Behind the laughter, at its core, Sabrina is a film about the different sides of romance and each of the main characters’ complicated relationship with it. There’s David who has spent his life dodging any kind of actual romance beyond wooing one socialite after another until he suddenly finds himself taken by it in a way that’s impossible for him to even articulate. The look on his face and the gestures when this realization hits him is so quietly moving. For Sabrina, it’s the longing for romance which has always fueled her, usually to her own detriment. Having spent years pining for David, she’s neglected to discover who she really is to a large extent. “You know, I’ve been to every party you’ve ever had,” Sabrina tells David at his mother’s birthday party. “Right there, in that tree, like a bat,” she says looking up at the tree above them. Now, here we are… dancing in front of God and everyone.”

Linus may have the most complex relationship with romance of the three after having lived his life as someone who felt he had no need for the emotion. His family duty coupled with his guarded nature has left him with little-to-no use for love. “Listen, I work in the real world with real responsibilities,” he tells Sabrina at one point. “I know you work in the real world and you’re very good at it,” she replied. “But that’s work. Where do you live, Linus?” By the film’s end, a transformed Linus has found himself in a new emotional place that is dominated by Sabrina and her effect on him. “Go ahead, say it” he says to Fairchild. You don’t… deserve her,” Sabrina’s father responds. “I don’t. I know that,” replies Linus. “But I need her…and I don’t need anything.”

The cast of Sabrina alone proves the worth behind this remake. Ford has rarely let himself be as prickly as he is here, nor has he ever reached the places of vulnerability he takes Linus to. Because of the nature of the character, Ford finds himself playing the straight man throughout Sabrina, which he knocks out of the park, giving a masterclass in deadpan with every joke he delivers. Ormond is completely luminous as the title character, conveying warmth, depth and curiosity mixed with a sense of romance that has defined a large part of Sabrina’s life. Finally, Kinnear soared in what ended up being his big break in film, stealing every scene with a playful, buoyant energy and charisma that made it virtually impossible to hate his character.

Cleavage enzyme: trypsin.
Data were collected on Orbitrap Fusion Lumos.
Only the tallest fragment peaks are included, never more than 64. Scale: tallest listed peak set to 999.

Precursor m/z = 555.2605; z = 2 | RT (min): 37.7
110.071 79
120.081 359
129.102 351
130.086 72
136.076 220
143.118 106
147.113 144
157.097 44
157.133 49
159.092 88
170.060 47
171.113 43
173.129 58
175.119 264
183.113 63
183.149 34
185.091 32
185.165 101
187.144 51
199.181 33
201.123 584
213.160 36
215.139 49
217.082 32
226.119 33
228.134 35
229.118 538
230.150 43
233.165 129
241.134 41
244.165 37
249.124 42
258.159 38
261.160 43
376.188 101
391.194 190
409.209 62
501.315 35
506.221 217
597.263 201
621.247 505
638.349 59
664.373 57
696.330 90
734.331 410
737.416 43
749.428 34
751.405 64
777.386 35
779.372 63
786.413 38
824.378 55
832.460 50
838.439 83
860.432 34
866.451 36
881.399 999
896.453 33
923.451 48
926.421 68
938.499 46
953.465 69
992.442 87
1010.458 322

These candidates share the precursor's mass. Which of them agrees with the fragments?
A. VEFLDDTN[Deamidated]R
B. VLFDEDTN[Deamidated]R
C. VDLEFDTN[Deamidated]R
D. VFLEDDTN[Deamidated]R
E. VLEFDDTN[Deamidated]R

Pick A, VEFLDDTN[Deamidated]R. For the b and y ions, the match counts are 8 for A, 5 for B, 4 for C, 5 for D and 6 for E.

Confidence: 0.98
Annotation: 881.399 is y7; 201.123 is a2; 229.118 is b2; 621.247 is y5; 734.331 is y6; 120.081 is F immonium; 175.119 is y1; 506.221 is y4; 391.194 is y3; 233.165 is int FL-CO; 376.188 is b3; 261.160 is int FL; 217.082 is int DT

Sabrina seemed like the perfect kind of sophisticated holiday release audiences could savor in late 1995, even though February might have been the better choice given how romance-heavy the story is. Maybe if the studio had gone with the latter, they wouldn’t have had such a bomb on their hands. The movie flopped spectacularly without even coming close to breaking even at the box office. Critics however mostly embraced the movie, even if they couldn’t help but compare it to the original, which by the mid-90s had already become a classic. Sabrina did enjoy some awards acclaim, scoring Golden Globe nominations for the movie, Ford and the gorgeous song “Moonlight,” which, along with the lush John Williams score, made sure the film was represented at the Oscars that year. Kinnear also found himself nominated as Most Promising Actor by the Chicago Film Critics Association.

If there’s one thing I loathe (apart from the bemoaning of purists when it comes to the differences between novels, comic books and their subsequent film adaptations) it’s the questioning of why any film should be remade. This sort of complaint typically comes from fans who loved the original version of whatever film is being reworked as well as movie cynics who feel that Hollywood is incapable of producing anything that didn’t come from something else. Yet remakes remain worth exploring in their own right. Seeing how certain stories can morph and transform between cultures and eras is fascinating to watch as is the inherent universality that transcends each version. Sabrina is the perfect example of this as it carries with it a charm, magic and poetry all its own. While the original’s power hasn’t diminished over the years, its tone and themes squarely belong in the era in which it was made. Pollack’s Sabrina is purely from and for the 90s thanks to the way it carries with it the dreamy fairy tale quality many cling to, while investing in the characters and the life-changing revelations they experience by the time the credits roll.